Nostalgia Diners

Many medium to large size towns and lots of cities have nostalgia restaurants that attempt to recreate the atmosphere of the 1950s and 1960s style diner, from decor to music to art.

The question I have is: in the 1950s and 1960s, were there lots of 1920s and 1930s style nostalgia restaurants people went to?

In the 1930s, were there lots of turn of the century nostalgia restaurants?

And why have restauranteurs focused on the 1950s, I would think there would be interest in recreating 1920s speakeasies, and yet none exist…

This is really a good question, in that was there much nostalgia for the 1920s/1930s in the 1950s/1960s.
Unfortunately I have no proof, but from reading the literature of the time, the emphasis was much more on moving forward, new concepts, new idea, new architecture.
There seems to have been much activity in regards to restoring historical places (as a read of National Geographics of the time will give you), particularly Colonial and Ante-Bellum estates.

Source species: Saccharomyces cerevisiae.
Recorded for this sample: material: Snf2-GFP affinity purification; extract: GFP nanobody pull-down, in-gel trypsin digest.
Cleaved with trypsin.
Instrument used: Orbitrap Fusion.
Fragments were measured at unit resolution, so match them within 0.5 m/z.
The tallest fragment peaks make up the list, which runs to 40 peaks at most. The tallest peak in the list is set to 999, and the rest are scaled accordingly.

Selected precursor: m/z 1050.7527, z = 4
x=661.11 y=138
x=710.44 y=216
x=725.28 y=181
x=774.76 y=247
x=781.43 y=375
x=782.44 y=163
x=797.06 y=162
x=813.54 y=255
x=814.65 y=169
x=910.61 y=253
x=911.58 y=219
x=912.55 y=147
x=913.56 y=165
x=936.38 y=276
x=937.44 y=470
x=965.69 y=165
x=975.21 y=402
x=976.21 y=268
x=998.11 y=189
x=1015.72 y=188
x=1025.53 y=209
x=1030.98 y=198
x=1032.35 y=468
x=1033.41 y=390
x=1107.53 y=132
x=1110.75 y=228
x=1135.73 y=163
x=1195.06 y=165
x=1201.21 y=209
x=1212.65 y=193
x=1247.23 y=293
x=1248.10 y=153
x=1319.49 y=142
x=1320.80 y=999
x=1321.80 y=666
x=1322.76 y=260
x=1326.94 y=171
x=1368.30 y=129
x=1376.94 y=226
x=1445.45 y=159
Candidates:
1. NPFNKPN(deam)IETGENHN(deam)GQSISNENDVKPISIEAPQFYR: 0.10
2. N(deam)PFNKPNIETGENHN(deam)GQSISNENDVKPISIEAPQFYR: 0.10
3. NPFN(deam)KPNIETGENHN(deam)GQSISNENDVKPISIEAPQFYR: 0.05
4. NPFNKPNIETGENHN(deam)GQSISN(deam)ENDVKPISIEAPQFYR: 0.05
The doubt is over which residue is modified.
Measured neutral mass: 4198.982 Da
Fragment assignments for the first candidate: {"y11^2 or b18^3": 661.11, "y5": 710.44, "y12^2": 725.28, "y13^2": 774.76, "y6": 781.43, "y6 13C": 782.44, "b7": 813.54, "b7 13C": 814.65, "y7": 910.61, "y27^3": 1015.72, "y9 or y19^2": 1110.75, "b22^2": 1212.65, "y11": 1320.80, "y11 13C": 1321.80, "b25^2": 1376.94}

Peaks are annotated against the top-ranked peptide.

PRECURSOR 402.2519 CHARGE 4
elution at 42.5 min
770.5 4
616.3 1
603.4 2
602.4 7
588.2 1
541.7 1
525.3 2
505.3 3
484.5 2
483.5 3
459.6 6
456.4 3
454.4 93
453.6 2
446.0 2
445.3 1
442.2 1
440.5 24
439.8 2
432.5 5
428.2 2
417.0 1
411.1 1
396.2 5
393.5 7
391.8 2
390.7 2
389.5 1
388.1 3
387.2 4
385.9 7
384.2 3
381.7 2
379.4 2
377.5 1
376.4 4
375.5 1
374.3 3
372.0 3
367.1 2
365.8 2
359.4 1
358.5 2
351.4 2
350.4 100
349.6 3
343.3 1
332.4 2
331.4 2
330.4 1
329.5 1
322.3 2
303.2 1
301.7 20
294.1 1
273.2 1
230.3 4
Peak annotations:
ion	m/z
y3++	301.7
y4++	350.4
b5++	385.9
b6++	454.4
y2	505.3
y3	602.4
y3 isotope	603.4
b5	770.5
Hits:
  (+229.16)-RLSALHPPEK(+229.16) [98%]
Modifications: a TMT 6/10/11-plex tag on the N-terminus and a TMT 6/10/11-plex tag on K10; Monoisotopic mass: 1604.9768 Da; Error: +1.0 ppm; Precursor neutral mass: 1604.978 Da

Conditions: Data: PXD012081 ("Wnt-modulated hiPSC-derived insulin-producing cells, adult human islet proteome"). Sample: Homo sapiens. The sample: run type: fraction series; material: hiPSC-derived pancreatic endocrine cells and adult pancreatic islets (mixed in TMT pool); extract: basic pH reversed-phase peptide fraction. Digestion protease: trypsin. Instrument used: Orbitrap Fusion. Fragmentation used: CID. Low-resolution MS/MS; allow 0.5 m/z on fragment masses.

Actually if there was any nostalgia at that time, it may well have been for turn of the 20th century small town living (the only real evidence I have that I know every one has seem - The 1960 Twilight Zone episode “A Stop at Willoughby” - yeah, it’s weak, but I have seen similar wistfullness about the turn of the 20th century in other print materials).

OK, let me translate that rambling post from above… :smack:
1.) I’m well read, and literate, and have read many magazines and books from the period in question (1950s/1960s - yeah college library job). However, I am no historian, so it’s possible everything I say is just a WAG.
2.) OK, there was probably no nostaglia for the depression era (since most people in the US would have had a generally negative impression of it), and probably very little for the 1920s (aside from general wistfulness of, say, a 60 year old man in 1960 for his youth) - the 1920s, in my opinion, had most people looking forward to the future, and away from the horror of the Great War era.
3.) There was concerted efforts to restore Colonial Estates, plus other historic sites. Perhaps garishly, but none the less they tried (this also may have had to do with wealthy folks donating their family manisons to the county, townships, whatever, to get tax breaks, and get rid of a costly burden - this happened alot in Nassau county during the 40s/50s/60s).